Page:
Amazon Web Services (AWS) has rejected criticism that the company 'strip mines' open-source software projects for their innovations.
AWS wasn't happy with how it was portrayed in a recent New York Times article about open-source database makers, which criticised the cloud giant for integrating open-source software pioneered by others into its offerings.
But rather than copying software and profiting from the others' labor, the world's top cloud-computing company is just giving customers what they want, according to Andi Gutmans, vice president of AWS analytics and ElastiCache.
"AWS customers have repeatedly asked AWS to build managed services around open source. As we shared with the author, the argument that AWS is "strip-mining" open source is silly and off-base," he wrote.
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"The story is largely talking about open source software projects and companies who've tried to build businesses around commercializing that open-source software. These open-source projects enable any company to utilize this software on-premises or in the cloud, and build services around it. AWS customers have repeatedly asked AWS to build managed services around open source," Gutmans said.
He noted that AWS contributes to open-source projects such as Linux, Java, Kubernetes, Xen, KVM, Chromium, Robot Operating System, Apache Lucene, Redis, s2n, FreeRTOS and Elasticsearch.
"A number of maintainers of open-source projects build commercial companies around the open-source project. A small set of outliers see it as a zero-sum game and want to be the only ones able to freely monetize managed services around these open-source projects," he added.
According to the New York Times report, several rivals have discussed bringing antitrust complaints against AWS. Bloomberg reported this month that the Federal Trade Commission has asked software companies about AWS.
Cloudflare CEO Matthew Prince told the NYT that "people are afraid that Amazon's ambitions are endless". Cloudflare operates a large content distribution network, which competes with a subsection of AWS.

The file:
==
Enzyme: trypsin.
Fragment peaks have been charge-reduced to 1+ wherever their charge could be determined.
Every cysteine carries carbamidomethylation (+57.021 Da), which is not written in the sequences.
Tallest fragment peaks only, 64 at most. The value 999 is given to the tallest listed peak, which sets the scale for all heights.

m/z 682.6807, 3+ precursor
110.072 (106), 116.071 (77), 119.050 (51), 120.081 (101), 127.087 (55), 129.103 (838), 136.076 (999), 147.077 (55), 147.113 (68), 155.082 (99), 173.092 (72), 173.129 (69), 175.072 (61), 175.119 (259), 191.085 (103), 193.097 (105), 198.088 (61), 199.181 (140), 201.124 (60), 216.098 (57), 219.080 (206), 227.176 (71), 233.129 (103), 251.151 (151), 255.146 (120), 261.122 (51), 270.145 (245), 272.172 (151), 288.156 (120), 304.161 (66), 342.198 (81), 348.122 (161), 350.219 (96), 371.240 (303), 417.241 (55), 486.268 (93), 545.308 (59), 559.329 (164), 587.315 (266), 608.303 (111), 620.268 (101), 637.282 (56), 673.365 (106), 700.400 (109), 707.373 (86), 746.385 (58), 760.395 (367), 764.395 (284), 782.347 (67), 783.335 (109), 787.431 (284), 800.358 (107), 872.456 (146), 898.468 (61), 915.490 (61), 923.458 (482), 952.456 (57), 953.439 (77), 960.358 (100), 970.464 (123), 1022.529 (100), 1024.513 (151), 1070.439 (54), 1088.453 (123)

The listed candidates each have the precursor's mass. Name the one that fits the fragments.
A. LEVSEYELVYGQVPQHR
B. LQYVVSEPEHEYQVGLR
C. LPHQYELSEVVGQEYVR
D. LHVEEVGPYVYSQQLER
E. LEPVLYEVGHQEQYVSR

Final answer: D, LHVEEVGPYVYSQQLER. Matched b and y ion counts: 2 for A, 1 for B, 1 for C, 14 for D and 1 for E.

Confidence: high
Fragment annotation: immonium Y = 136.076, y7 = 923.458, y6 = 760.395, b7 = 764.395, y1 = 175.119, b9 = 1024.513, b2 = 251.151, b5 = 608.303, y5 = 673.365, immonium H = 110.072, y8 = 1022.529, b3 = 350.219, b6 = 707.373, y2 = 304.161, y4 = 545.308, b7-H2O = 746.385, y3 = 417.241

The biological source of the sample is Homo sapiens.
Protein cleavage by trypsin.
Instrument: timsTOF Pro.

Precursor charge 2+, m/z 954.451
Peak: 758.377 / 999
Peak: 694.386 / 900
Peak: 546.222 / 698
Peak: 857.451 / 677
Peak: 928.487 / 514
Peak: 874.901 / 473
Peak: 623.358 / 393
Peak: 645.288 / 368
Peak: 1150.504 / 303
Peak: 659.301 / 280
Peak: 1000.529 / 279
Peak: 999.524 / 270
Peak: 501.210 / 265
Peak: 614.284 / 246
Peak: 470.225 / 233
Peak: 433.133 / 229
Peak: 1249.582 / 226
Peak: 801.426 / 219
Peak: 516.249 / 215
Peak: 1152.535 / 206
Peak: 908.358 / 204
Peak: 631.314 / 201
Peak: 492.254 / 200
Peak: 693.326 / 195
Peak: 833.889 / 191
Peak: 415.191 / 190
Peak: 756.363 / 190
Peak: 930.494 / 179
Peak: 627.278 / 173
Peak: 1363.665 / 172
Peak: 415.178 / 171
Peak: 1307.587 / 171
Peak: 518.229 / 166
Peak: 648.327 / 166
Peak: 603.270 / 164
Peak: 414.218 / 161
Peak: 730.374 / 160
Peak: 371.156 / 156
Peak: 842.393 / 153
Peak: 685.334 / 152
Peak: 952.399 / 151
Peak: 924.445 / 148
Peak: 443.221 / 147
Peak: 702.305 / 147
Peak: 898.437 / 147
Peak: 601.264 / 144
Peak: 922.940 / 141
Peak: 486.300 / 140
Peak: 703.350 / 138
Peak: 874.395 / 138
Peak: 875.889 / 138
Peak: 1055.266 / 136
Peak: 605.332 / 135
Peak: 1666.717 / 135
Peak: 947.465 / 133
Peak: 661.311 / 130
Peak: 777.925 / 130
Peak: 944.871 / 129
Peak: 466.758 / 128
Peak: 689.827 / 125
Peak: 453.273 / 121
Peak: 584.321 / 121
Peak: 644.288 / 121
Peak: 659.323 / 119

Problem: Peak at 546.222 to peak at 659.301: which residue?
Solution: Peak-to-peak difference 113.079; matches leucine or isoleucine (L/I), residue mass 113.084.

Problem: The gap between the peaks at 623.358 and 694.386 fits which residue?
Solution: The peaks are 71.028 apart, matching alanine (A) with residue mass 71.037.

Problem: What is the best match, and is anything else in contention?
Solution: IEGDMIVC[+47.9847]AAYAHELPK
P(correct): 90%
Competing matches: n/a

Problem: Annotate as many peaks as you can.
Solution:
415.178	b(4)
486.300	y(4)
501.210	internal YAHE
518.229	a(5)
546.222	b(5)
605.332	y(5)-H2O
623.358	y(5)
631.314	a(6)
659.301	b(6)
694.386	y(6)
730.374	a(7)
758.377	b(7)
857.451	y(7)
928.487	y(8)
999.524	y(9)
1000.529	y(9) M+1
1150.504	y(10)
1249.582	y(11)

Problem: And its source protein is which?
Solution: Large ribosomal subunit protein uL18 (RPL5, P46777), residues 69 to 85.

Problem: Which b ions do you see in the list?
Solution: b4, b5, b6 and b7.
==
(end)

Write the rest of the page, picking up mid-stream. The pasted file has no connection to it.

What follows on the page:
Cloud is a contentious big business these days. Top Google execs reportedly considered ditching the public-cloud business last year but now wants to leapfrog Google and AWS by 2023. AWS last week filed a lawsuit against the Pentagon over the world's largest cloud-computing contract, an up-to $10 billion infrastructure and platform deal that was awarded to Microsoft and its Azure business. AWS claims the outcome was swayed by US president Donald Trump's anger towards Amazon and its CEO Jeff Bezos.
But it's this cloud and platform business from AWS, IBM and others that's recently caused a shift in licensing terms from firms that historically provided open-source database technology, including Elastic, MongoDB, and Redis.
MongoDB, for example, last year relicensed its tech under a new Server Side Public License (SSPL), which caused Linux distribution vendor Red Hat to reject it in RHEL. MongoDB's licensing shift supported its own Atlas managed cloud service.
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Before that Redis Labs argued that cloud providers had "violated the ethos" of open source by repackaging them into competitive, proprietary service offerings."
Elastic, the Dutch-based maker of Elasticsearch, has also restricted what cloud companies can do with its technology and in September sued Amazon in the US over a trademark violation for using the name Elasticsearch in their products.